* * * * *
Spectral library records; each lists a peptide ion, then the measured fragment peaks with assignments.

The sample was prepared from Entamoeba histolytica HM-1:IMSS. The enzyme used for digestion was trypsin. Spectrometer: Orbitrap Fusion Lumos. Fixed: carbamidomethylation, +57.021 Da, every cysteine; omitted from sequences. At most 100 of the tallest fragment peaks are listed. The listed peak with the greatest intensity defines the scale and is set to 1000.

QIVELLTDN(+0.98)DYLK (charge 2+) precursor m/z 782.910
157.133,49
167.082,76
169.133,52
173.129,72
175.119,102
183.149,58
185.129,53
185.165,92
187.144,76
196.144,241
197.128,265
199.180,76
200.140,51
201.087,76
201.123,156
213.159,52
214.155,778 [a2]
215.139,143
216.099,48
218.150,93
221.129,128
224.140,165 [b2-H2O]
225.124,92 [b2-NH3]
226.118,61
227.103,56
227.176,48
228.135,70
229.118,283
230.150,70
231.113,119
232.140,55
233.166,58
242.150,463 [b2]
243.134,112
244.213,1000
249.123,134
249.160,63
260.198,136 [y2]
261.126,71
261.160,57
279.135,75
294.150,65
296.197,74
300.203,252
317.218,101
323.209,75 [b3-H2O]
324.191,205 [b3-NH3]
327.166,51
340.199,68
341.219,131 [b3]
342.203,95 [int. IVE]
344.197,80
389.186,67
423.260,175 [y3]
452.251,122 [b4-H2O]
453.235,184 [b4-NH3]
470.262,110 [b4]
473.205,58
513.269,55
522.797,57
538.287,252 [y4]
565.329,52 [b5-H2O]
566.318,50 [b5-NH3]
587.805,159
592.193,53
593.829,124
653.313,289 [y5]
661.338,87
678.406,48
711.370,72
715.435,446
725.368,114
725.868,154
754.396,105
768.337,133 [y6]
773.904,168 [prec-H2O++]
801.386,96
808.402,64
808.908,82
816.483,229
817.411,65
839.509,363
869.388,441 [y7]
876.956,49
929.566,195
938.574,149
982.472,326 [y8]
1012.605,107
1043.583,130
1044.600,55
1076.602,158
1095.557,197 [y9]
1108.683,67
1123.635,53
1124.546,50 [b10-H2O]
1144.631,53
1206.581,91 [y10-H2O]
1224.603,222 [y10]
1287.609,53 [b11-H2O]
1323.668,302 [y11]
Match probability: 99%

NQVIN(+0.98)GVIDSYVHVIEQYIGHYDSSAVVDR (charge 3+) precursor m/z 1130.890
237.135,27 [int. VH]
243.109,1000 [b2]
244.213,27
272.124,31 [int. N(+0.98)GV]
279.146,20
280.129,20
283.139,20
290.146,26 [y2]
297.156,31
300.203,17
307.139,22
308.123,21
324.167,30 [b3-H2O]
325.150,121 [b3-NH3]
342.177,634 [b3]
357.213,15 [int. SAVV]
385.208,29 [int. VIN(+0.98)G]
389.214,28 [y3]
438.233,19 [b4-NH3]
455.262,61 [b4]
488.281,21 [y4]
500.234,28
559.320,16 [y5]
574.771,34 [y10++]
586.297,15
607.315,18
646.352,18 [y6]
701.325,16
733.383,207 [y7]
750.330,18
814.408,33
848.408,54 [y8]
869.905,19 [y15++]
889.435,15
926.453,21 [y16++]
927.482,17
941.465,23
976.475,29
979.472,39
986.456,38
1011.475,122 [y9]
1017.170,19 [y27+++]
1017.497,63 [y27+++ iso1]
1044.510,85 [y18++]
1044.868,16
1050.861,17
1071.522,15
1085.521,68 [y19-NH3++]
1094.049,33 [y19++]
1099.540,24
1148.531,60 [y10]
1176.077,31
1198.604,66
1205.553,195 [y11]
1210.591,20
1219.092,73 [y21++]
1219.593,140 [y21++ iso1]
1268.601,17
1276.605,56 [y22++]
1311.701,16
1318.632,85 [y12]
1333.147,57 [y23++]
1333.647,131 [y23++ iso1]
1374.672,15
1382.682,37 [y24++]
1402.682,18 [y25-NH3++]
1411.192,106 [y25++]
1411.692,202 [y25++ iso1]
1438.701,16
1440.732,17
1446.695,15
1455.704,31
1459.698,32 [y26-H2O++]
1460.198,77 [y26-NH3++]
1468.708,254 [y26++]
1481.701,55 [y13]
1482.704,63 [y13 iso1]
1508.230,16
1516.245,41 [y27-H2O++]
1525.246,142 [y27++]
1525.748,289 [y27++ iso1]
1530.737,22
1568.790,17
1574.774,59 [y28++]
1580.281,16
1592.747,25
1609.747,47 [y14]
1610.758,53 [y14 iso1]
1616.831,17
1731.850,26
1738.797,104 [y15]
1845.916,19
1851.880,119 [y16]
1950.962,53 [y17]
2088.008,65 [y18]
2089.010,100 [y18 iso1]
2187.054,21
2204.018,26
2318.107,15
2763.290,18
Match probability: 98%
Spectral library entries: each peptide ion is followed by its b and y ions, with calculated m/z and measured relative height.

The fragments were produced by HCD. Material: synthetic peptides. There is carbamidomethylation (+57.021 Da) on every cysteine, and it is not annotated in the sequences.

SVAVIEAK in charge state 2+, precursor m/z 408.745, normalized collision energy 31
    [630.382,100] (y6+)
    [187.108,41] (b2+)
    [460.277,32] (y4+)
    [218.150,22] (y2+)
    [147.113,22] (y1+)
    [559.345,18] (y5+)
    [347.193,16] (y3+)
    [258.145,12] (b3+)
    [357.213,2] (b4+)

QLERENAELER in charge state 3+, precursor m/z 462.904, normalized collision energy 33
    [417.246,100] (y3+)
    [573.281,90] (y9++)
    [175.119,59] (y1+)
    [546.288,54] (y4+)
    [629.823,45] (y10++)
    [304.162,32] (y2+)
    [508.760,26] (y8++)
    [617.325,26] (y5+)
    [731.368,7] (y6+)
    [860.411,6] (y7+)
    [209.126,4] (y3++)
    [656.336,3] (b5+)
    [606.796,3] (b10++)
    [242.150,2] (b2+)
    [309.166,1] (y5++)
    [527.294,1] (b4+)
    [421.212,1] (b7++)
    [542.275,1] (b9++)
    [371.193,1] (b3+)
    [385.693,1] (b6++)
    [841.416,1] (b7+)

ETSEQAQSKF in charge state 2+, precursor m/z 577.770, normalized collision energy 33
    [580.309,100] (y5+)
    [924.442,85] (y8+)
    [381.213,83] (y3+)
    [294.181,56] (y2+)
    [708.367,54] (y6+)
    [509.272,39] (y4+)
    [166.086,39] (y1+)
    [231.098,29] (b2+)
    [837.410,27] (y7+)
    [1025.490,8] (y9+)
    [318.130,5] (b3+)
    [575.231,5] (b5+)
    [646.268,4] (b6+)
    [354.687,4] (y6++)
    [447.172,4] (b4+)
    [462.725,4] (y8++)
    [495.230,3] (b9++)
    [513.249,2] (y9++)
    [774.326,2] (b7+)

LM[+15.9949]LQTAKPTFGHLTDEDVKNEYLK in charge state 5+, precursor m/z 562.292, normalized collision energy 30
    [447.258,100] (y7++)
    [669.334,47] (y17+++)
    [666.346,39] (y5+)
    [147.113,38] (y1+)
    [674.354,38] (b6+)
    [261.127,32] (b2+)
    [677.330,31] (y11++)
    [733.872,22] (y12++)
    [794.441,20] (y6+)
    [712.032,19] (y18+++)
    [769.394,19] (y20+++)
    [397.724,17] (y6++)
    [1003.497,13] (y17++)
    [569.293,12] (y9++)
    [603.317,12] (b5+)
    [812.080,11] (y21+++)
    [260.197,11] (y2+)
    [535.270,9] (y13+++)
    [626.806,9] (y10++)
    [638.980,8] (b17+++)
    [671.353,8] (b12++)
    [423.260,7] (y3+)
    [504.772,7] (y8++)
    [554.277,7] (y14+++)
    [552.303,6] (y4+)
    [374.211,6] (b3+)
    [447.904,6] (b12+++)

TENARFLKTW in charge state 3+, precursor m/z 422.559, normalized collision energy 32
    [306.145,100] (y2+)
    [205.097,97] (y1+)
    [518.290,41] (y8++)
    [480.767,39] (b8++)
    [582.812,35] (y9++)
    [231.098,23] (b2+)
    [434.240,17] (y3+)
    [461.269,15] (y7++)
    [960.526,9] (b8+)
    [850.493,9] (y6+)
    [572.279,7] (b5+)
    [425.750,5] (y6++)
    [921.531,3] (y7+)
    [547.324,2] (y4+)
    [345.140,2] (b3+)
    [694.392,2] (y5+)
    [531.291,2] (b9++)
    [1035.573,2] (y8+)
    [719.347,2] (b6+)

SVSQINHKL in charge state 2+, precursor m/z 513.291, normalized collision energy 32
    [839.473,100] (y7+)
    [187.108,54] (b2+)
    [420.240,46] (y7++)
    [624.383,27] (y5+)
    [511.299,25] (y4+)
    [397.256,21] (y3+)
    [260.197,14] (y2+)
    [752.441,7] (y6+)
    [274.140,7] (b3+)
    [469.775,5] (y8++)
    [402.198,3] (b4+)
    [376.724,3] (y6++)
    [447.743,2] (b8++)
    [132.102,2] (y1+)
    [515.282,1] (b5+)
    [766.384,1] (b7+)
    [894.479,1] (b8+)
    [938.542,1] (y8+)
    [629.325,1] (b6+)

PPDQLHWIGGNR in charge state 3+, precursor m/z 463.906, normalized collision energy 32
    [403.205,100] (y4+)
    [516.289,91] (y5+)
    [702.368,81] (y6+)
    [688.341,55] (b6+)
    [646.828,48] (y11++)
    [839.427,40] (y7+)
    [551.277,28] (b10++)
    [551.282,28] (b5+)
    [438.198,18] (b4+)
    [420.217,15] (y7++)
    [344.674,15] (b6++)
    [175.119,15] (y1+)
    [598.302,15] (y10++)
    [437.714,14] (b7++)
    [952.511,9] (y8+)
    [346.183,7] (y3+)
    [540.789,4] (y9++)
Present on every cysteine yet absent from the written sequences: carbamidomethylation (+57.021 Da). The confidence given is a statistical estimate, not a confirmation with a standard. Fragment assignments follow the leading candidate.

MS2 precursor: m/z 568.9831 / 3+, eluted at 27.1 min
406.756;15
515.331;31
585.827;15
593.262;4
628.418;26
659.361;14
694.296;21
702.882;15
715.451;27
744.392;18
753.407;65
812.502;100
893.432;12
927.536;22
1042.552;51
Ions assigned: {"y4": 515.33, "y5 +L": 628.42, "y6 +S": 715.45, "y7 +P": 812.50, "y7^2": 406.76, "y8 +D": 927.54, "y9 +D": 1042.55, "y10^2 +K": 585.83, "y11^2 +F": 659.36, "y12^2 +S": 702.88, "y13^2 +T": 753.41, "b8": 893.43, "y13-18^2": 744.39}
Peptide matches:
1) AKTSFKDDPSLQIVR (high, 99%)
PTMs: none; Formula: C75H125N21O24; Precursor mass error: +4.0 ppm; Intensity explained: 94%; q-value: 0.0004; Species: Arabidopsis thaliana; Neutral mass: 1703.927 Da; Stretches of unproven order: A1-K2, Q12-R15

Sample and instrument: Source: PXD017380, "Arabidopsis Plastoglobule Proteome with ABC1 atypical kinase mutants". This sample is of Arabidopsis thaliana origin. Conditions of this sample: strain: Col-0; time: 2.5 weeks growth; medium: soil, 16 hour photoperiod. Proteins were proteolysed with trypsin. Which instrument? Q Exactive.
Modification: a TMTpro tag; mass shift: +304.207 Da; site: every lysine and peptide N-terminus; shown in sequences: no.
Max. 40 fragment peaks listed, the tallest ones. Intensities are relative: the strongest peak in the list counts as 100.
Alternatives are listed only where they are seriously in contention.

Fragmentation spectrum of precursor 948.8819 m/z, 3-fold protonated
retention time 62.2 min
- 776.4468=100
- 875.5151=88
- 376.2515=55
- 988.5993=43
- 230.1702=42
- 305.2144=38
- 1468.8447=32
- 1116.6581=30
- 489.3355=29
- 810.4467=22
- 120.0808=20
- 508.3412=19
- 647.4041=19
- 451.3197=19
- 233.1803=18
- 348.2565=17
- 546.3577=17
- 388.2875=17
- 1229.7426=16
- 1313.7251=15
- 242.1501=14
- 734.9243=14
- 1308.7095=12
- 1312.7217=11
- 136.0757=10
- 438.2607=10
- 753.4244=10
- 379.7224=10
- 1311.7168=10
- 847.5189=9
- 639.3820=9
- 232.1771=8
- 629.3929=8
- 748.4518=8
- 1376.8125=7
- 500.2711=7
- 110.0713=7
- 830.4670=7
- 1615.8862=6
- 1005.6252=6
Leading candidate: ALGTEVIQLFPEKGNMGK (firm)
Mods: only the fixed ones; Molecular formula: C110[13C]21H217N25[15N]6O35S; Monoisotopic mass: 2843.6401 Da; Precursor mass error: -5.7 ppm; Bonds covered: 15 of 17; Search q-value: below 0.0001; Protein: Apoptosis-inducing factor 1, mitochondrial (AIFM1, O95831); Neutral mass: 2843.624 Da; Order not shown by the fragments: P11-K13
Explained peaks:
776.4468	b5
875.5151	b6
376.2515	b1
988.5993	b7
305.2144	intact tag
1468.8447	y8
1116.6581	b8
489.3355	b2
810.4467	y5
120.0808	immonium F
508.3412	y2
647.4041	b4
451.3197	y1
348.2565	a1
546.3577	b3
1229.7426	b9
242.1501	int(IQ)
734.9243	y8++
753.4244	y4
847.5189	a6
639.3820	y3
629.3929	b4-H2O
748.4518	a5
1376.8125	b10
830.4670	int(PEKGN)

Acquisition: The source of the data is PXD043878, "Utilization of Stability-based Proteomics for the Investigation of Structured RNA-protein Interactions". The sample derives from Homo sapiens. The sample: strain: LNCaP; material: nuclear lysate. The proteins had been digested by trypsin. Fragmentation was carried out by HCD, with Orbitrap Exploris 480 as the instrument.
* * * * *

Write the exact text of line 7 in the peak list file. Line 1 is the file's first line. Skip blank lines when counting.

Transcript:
173.129,72